U.S. Tops Arms Sales to Developing World

The United States delivered nearly $8 billion worth of weaponry to developing nations last year—a dramatic boost that helped it retain its position as the world's top weapons vendor, with just over 40 percent of the legal market.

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The United States delivered nearly $8 billion worth of weaponry to developing nations last year—a dramatic boost that helped it retain its position as the world's top weapons vendor, with just over 40 percent of the legal market.

According to data reported by the Congressional Research Service, Russia ranked second, with $5.5 billion of weapons delivered. In addition, Washington completed an additional $10.3 billion in deals for future weapons deliveries. Although the value of overall weapons deliveries has declined in recent years, the developing world has become an increasingly important market for the U.S. defense industry.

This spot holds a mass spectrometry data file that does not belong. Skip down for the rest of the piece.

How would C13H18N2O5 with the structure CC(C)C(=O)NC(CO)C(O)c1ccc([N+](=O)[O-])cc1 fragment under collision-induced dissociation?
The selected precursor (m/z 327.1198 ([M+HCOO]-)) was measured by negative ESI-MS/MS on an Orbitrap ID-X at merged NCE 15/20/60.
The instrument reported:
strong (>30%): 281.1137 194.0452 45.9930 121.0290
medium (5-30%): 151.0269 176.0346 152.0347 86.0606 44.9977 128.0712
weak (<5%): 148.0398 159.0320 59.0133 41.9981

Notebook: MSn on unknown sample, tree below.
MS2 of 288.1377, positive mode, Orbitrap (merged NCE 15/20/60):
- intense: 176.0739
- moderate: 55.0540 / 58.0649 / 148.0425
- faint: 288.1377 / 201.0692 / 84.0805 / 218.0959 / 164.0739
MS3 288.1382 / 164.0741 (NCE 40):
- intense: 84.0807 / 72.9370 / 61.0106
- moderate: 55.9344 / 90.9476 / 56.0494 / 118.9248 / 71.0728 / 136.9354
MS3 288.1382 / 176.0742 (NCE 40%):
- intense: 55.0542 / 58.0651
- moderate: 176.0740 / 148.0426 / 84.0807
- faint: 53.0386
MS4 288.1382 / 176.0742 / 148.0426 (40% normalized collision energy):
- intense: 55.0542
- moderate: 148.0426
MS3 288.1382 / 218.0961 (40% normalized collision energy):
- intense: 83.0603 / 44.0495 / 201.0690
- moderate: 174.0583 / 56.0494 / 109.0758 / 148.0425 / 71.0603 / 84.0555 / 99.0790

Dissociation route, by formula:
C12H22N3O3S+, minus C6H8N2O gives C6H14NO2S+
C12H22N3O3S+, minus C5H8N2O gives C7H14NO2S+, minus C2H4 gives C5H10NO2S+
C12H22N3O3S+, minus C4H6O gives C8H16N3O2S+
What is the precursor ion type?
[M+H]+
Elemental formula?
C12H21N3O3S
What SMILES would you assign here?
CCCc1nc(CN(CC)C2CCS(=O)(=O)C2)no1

In the past four years, developing countries have accounted for nearly three quarters of the value of all international arms deliveries. The U.S. share of that was more than $50 billion. The biggest purchasers of weapons last year were, in order, Pakistan, India, and Saudi Arabia. One of the biggest U.S. deals last year was a Pakistani purchase of 36 American F-16 fighter planes.

In terms of actual arms deliveries, Saudi Arabia led the developing world last year, followed by China and Israel.

—Kevin Whitelaw